Insider’s guide: Europe now

Europe has been in the news a lot lately for all the wrong reasons, but is it all really as bad as the media portrays? Tom Neal Tacker gives you the lowdown on Europe now.

Terrorism threats, refugee crises, economic meltdown and industrial strikes.

If you read or listen to the news, none of this is old. In our 24/7 continuous cycle of information overload, it’s all too easy for fear and trepidation to give us pause regarding travel, particularly to Europe.

I can report from the ground in Europe that the reality is different to what news services would have us imagine.

For the last five weeks I have travelled by train and bus from Amsterdam to Berlin, from Berlin to Dresden, Dresden to Cesky Krumlov via Prague, back to Prague, from Prague to Krakow, Krakow to Warsaw, Warsaw to Vienna, Vienna to Ljubljana, Ljubljana to Trieste, to Padua and finally to Rome.

berlin train 

One train (Katowice to Krakow, a regional commuter service), ran approximately 20 minutes late on a wet, cold mid-week day. Fellow commuters, mostly Poles returning home to work, though one Chinese couple from Chengdu who were ‘doing business’ in Poland, asked me in halting English if “this is right train to Krakow?”, was the single train journey I’ve taken that was delayed.

All the trains and buses were clean, fast running and efficient.

The train stations all look normal—for Europe this means: big cities, large noisy crowds or in smaller regional cities, quiet calm bustle.

Police and security presence is minimal, though evident. Uniformed officers patrol stations as in most other Western cities. Nothing unusual there.

Rome is boisterous as ever, its Termini Station is undergoing another facelift but everything functions as per usual.

termini station

Restaurants, cafes and bars are crowded, packed with merry-makers (if the establishment has a favourite reputation, it’s very crowded). Museums and galleries, stores, markets and parks are all places of popularity.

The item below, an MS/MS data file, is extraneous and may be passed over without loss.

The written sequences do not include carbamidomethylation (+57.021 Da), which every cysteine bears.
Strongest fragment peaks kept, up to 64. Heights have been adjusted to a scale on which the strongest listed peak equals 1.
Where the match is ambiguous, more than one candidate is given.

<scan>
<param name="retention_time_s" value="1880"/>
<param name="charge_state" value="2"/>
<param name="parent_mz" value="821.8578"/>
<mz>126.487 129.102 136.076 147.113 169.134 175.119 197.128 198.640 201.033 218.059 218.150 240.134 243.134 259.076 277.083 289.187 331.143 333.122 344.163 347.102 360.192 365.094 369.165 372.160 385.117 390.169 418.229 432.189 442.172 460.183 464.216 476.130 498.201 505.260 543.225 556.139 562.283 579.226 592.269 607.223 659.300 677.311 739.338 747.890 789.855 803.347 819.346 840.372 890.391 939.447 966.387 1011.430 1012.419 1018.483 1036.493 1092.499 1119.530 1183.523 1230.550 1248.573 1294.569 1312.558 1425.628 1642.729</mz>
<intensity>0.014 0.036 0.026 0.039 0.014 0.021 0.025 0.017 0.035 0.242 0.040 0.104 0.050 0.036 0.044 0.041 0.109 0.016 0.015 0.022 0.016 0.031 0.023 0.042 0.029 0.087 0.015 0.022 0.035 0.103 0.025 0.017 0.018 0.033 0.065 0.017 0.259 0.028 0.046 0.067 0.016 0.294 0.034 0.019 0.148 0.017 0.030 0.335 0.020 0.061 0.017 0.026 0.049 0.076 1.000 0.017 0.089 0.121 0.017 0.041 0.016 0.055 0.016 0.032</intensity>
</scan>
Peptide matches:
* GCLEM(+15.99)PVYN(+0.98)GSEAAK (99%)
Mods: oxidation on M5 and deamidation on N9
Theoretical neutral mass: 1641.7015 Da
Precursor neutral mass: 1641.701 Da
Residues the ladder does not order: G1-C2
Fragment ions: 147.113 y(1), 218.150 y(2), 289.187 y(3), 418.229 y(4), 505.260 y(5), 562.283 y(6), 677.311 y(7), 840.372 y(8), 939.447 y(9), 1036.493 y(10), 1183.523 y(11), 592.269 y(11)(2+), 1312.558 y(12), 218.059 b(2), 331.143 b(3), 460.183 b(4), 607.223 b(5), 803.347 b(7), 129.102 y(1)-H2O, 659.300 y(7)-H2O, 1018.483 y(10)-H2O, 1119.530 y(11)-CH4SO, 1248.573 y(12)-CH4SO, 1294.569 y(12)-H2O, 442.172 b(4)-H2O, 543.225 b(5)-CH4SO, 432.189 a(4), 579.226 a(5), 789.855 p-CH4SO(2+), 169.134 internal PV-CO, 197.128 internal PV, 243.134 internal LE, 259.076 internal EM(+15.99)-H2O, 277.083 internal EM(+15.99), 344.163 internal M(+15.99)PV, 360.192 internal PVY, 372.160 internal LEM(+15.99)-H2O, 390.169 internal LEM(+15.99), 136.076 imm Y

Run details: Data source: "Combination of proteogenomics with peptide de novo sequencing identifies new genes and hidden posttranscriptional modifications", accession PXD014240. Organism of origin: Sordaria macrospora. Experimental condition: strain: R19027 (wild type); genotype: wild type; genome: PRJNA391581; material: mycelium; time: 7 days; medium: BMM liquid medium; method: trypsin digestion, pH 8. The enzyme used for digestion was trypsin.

Indeed, the only singular peace I’ve found when not holed up in the personal space of a hotel room is in the higher reaches of some public parks I’ve explored. Ljubljana’s wonderful Tivoli Park is one example of this, spread across a huge area from a grassy plain to steep forested slopes, where I almost climbed to get a better view of the city but gave up because of rain.

This isn’t to ignore the realities of crime and terrorism. They both assuredly exist.

What I convey here is this message: the world is safer now than ever before.

News reporters’ jobs are to inform viewers, readers and listeners about what is happening around the world that is deemed ‘newsworthy’.

Fair enough. They get paid to report.

News services are mostly money making machines. Commercial news services earn income through subscriptions and advertising. It’s incumbent on them to fill air-time with stories.

Sadly, fear sells news.

While I wouldn’t say fear is altogether a chimera, it is exaggerated.

What I can verify firsthand is this:

People in Europe (as in many other parts of the world) live as you do.

They have families, homes, maybe they have kids or pets too.

Just like you.

They deal with threats of terrorism as you do, with some fear and trepidation, hesitation perhaps when deciding where to travel.

For the first time in living memory (since WW2), France and Italy both have seen a reduction in tourist numbers, largely due to perceived terrorism threats and refugee crises.

My advice is never let fear gain precedence over reality.

Imagination is a wonderful human quality; it blesses us with wonders while cursing us with hesitation.

Don’t let imagination rule out the reality of adventure where your imagination truly soars above amorphous threats.

Europe is brimming with cultural connections waiting to be made real.

If your roots are European (own up to your White Anglo-Saxon Protestant heritage), as mine are, Europe is home base.

If your roots are spread from somewhere else, lucky you! Europe is a melting pot of people from around the world, who’ve come here to find work, a home and their own connections.

What hasn’t changed is Europe as a general destination is open for business.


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World’s most dangerous countries
Is it safe to visit Italy?
Europe in full bloom

Written by Tom Neal Tacker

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